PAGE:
5.Kansas.............. 21 1317 62.7

6.Kansas State........ 22 1446 65.7

7.Iowa State.......... 22 1448 65.8

8.Oklahoma State...... 21 1387 66.0

9.Oklahoma............ 20 1335 66.8

10.Missouri............ 21 1442 68.7

11.Colorado............ 22 1580 71.8

12.Texas Tech.......... 22 1663 75.6

Scoring Margin

## Team G OFF DEF Margin

----------------------------------------------

1.Kansas.............. 21 82.5 62.7 +19.8

2.Texas............... 22 76.5 60.0 +16.5

3.Missouri............ 21 83.7 68.7 +15.0

4.Nebraska............ 20 68.8 56.5 +12.2

5.Texas A&M........... 21 70.3 59.2 +11.1

6.Baylor.............. 20 72.3 61.3 +11.0

7.Iowa State.......... 22 76.3 65.8 +10.5

8.Colorado............ 22 81.0 71.8 +9.1

9.Kansas State........ 22 73.1 65.7 +7.4

10.Oklahoma State...... 21 70.0 66.0 +3.9

11.Oklahoma............ 20 67.7 66.8 +0.9

12.Texas Tech.......... 22 74.0 75.6 -1.5

Free Throw Percentage

## Team G FTM FTA Pct

---------------------------------------------

1.Colorado............ 22 412 528 .780

2.Iowa State.......... 22 290 398 .729

3.Oklahoma State...... 21 359 496 .724

4.Texas Tech.......... 22 353 488 .723

5.Texas A&M........... 21 374 524 .714

6.Missouri............ 21 318 446 .713

7.Nebraska............ 20 264 372 .710

8.Oklahoma............ 20 257 363 .708

9.Baylor.............. 20 334 481 .694

10.Kansas.............. 21 319 477 .669

11.Texas............... 22 368 568 .648

12.Kansas State........ 22 331 545 .607

Field Goal Percentage

## Team G FG FGA Pct

---------------------------------------------

1.Kansas.............. 21 633 1220 .519

2.Colorado............ 22 621 1296 .479

3.Baylor.............. 20 499 1046 .477

4.Nebraska............ 20 507 1064 .477

5.Missouri............ 21 640 1364 .469

6.Oklahoma............ 20 481 1033 .466

7.Texas............... 22 596 1283 .465

8.Texas Tech.......... 22 581 1281 .454

9.Texas A&M........... 21 493 1116 .442

10.Oklahoma State...... 21 508 1157 .439

11.Iowa State.......... 22 599 1373 .436

12.Kansas State........ 22 562 1300 .432

FG Percentage Defense

## Team G FG FGA Pct

---------------------------------------------

1.Texas............... 22 479 1317 .364

2.Nebraska............ 20 398 1089 .365

3.Kansas.............. 21 469 1227 .382

4.Iowa State.......... 22 528 1346 .392

5.Texas A&M........... 21 437 1078 .405

6.Baylor.............. 20 439 1082 .406

7.Oklahoma State...... 21 442 1079 .410

8.Missouri............ 21 502 1214 .414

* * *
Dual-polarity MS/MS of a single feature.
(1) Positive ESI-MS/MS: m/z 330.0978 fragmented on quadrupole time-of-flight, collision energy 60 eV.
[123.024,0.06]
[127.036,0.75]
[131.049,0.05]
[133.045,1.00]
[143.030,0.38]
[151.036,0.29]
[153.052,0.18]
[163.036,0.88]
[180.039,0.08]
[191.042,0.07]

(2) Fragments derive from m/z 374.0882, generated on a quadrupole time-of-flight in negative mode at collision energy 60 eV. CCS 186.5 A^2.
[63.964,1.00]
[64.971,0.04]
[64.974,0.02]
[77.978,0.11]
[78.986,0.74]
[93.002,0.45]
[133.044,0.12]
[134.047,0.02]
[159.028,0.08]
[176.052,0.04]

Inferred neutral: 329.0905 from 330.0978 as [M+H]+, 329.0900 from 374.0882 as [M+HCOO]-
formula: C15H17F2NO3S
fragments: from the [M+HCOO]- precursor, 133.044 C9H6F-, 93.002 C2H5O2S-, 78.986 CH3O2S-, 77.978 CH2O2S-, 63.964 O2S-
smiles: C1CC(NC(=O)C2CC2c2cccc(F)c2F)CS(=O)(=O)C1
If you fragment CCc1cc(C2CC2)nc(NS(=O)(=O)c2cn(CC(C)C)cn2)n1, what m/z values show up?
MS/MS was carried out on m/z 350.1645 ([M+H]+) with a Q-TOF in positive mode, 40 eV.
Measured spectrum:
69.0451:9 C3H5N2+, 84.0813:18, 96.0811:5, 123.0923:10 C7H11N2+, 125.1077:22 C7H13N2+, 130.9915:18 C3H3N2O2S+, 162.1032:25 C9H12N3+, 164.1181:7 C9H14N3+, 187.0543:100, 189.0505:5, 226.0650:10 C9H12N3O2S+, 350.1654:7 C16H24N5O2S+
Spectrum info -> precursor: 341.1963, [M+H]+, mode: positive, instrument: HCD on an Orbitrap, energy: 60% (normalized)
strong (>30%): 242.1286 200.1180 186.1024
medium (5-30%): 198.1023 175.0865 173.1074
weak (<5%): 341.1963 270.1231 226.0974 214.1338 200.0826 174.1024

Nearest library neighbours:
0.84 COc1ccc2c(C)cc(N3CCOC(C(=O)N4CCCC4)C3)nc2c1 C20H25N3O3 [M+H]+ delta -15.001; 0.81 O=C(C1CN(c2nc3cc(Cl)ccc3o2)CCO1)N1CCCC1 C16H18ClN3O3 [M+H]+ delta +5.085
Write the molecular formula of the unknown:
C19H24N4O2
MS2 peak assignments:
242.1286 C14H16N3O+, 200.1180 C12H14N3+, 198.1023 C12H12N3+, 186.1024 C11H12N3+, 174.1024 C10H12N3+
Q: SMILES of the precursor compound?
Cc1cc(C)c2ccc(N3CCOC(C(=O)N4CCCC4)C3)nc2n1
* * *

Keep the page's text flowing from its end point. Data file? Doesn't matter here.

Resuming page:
9.Kansas State........ 22 484 1166 .415

10.Oklahoma............ 20 468 1068 .438

11.Colorado............ 22 556 1241 .448

12.Texas Tech.......... 22 582 1298 .448

3-Point FG Percentage

## Team G FG FGA Pct

---------------------------------------------

1.Texas............... 22 122 322 .379

2.Kansas.............. 21 147 391 .376

3.Baylor.............. 20 115 306 .376

4.Missouri............ 21 160 426 .376

5.Colorado............ 22 127 340 .374

6.Iowa State.......... 22 190 520 .365

7.Kansas State........ 22 154 424 .363

8.Texas Tech.......... 22 114 320 .356

9.Oklahoma............ 20 134 378 .354

10.Texas A&M........... 21 116 336 .345

11.Oklahoma State...... 21 94 311 .302

12.Nebraska............ 20 97 324 .299

3-Pt FG Pct Defense

## Team G FG FGA Pct

---------------------------------------------

1.Texas............... 22 91 335 .272

2.Kansas.............. 21 113 405 .279

3.Texas A&M........... 21 108 370 .292

4.Nebraska............ 20 141 468 .301

5.Iowa State.......... 22 135 442 .305

6.Missouri............ 21 121 389 .311

7.Baylor.............. 20 128 368 .348

8.Colorado............ 22 136 384 .354

9.Kansas State........ 22 113 318 .355

10.Texas Tech.......... 22 127 357 .356

11.Oklahoma State...... 21 128 357 .359

12.Oklahoma............ 20 128 349 .367

Rebounding

## Team G Reb Avg/G

--------------------------------------

1.Texas............... 22 910 41.4

2.Kansas State........ 22 881 40.0

3.Kansas.............. 21 822 39.1

4.Iowa State.......... 22 848 38.5

5.Texas A&M........... 21 803 38.2

6.Missouri............ 21 797 38.0

7.Nebraska............ 20 737 36.8

Baylor.............. 20 737 36.8

9.Oklahoma State...... 21 746 35.5

10.Colorado............ 22 781 35.5

11.Texas Tech.......... 22 730 33.2

12.Oklahoma............ 20 635 31.8

Rebounding Defense

## Team G Reb Avg/G

--------------------------------------

1.Texas A&M........... 21 604 28.8

2.Baylor.............. 20 589 29.5

3.Oklahoma............ 20 634 31.7

4.Kansas State........ 22 700 31.8

5.Kansas.............. 21 671 32.0

6.Colorado............ 22 705 32.0

7.Nebraska............ 20 645 32.2

8.Oklahoma State...... 21 685 32.6

9.Texas............... 22 751 34.1

10.Texas Tech.......... 22 799 36.3

11.Missouri............ 21 775 36.9

12.Iowa State.......... 22 859 39.0

Through games of Jan 30, 2011 (All games)